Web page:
Mark


      "Harry W. James" wrote:
      >
      > Thanks for the pix. The reason that got interested in the
      > original
      > design was the fore mast, jigger mast, jib mast? that is
      > not on
      > Huxford's boat. I don't know if this is an adaptation of
      > an old idea,
      > but I have never seen one before. He just kind of casually
      > threw in
      > something I consider fairly radical, like he often does,
      > and I was
      > wondering how it worked, not with any burning desire to
      > build one.
      > Looking at a lot of his designs when he has ventured far
      > astray from
      > convention is like reading an unfinished thriller, you are
      > left
      > wondering how it all came out.
      >
      > HJ
      > brucehector wrote:
      > >
      > > I posted a photo of Jum Huxford's "Otter" to the photo
      > section of
      > > this group. It's now pic #19.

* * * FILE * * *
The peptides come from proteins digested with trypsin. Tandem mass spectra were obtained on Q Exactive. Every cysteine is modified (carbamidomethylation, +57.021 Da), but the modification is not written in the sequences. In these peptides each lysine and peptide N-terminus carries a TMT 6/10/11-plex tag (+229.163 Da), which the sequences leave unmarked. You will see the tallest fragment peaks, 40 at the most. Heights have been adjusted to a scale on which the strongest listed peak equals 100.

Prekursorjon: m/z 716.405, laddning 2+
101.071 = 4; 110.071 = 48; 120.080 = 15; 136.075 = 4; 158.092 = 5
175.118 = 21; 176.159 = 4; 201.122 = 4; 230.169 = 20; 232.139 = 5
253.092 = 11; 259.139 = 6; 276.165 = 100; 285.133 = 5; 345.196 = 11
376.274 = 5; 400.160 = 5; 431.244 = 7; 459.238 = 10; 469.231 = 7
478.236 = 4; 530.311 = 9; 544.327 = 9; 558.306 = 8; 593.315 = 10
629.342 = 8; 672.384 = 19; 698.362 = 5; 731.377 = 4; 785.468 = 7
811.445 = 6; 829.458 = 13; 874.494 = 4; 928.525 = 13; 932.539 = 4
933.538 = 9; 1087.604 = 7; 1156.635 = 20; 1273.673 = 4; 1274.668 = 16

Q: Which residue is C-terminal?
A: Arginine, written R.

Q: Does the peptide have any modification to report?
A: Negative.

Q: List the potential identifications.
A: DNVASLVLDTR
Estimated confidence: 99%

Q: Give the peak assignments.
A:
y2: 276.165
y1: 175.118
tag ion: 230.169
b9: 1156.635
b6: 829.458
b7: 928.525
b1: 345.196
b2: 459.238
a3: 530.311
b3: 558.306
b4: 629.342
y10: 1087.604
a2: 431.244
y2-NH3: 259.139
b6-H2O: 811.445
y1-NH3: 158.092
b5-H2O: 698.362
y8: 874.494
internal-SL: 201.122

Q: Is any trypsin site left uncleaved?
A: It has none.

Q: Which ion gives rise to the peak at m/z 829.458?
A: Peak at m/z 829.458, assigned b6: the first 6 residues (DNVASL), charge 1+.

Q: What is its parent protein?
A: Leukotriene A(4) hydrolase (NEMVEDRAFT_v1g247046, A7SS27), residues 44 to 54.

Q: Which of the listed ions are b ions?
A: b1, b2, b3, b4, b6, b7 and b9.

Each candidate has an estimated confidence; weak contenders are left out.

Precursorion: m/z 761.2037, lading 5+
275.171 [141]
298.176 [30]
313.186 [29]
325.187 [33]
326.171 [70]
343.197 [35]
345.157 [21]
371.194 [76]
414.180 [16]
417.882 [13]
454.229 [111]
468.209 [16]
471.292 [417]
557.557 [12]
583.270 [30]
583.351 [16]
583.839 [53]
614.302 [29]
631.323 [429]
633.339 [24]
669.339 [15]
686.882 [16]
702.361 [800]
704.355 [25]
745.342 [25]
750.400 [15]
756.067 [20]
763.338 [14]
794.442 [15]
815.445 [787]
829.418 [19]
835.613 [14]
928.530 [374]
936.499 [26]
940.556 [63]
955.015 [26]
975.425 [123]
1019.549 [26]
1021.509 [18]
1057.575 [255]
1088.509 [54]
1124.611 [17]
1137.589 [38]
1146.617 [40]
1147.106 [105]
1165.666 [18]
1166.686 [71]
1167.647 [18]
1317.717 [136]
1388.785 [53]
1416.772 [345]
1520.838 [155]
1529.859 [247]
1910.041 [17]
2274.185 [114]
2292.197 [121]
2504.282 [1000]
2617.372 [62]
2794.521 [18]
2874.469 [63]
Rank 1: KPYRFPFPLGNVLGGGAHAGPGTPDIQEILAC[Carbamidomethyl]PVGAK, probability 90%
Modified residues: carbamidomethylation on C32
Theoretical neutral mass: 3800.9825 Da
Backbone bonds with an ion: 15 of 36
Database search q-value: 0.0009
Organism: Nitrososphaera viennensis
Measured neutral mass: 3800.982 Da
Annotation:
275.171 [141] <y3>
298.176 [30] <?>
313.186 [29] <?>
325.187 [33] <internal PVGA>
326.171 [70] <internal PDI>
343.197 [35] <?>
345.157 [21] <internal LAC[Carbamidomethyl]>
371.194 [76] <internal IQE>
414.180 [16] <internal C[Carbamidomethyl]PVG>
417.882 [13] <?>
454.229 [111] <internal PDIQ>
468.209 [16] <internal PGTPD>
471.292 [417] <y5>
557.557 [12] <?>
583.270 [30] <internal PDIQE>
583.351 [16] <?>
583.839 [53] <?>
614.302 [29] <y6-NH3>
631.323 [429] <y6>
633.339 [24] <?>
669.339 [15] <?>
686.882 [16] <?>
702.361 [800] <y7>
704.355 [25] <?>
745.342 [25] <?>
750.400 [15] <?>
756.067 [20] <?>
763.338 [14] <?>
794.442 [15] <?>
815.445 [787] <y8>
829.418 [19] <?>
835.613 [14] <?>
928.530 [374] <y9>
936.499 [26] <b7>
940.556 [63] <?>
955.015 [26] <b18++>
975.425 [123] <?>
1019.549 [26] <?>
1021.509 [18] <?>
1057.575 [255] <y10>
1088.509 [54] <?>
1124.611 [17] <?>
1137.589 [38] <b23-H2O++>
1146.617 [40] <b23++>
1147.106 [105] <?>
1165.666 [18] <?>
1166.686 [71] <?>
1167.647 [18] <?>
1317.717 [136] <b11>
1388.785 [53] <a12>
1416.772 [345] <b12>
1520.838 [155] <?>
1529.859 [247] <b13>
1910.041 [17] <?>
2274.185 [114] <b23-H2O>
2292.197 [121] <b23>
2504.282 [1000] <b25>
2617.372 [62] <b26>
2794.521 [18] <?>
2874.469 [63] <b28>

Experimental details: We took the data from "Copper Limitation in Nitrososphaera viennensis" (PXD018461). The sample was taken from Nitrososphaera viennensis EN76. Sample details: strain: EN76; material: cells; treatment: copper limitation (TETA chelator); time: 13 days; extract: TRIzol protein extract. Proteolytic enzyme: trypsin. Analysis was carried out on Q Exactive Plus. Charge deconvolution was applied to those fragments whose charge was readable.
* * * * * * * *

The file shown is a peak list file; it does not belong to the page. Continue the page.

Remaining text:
> >
      > > Bruce Hector
      > >
      >
    • pvanderwaart
      ... The forward-raking sail is shown in some of Chapelle s books. It was used in Chesapeake bay craft in the 19th century. See American Small Sailing Craft,
      Message 2 of 12 , Mar 1, 2002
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        > The only innovation being
        > the sharp rake of the foremast, which is intended to get
        > some of the weight out of the bow.

        The forward-raking sail is shown in some of Chapelle's books. It was
        used in Chesapeake bay craft in the 19th century. See "American Small
        Sailing Craft," page 301 for a drawing. It was called "stick-up rig"